I didn't need the reminder of when someone dear to me spent three nights in 1986 sleeping on the floor of my university dorm room because she'd been raped in her own home and didn't feel safe there. I remember how the police questioned why she invited the man into her house, how much she'd had to drink, why they should believe her over him.

I didn't need to relive my 2001 rape and being told by the sexual assault centre counsellor not to bother pressing charges since the police would wonder why I'd willingly gone to the rapist's house.

I don't need to have recreated for me the freezing terror and crippling PTSD of another loved one when she was attacked in 2013 and could find no help in her small town, either from the police or from the women's crisis centre she called.

I have retained enough stories from my time at The Cridge Centre as colleagues stood beside woman after woman who faced losing her children to her abuser because the judge questioned her motives, her "version" of the truth, her actions in the face of being broken by love and hate and manipulation that makes her question her own reality. I could go on, but why bother?

In short, I know that the truth is of little to no consequence when a woman says a man didn't have her permission, let alone her invitation, to do whatever he has done to her body. I don't need to read the testimony, because I believe no woman would expose herself to the disbelief of the police, the ridicule of the public, and the cynicism of the court and media for anything other than a naive hope she will find justice.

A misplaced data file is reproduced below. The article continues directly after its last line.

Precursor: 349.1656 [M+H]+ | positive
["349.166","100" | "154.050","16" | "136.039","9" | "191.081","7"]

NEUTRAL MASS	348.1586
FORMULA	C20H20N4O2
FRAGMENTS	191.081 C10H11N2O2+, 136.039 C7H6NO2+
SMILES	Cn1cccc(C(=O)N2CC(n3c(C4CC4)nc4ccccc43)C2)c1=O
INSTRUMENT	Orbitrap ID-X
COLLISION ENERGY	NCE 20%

My best friend said today she better teach her daughter not to bother telling anyone when she's assaulted - to consider both the likelihood of that beloved girl's assault and the lack of justice she would face stops me in my tracks. I adore her. She's brilliant and hilarious and loving and fierce. Statistically, it's a reasonable fear for her mom to have. I would give anything to protect her, and have no idea how to do that. As I said more than a year ago, this case only matters if we can use it to build a Canada that is safer for women. Today's verdict is a huge huge setback in that aim.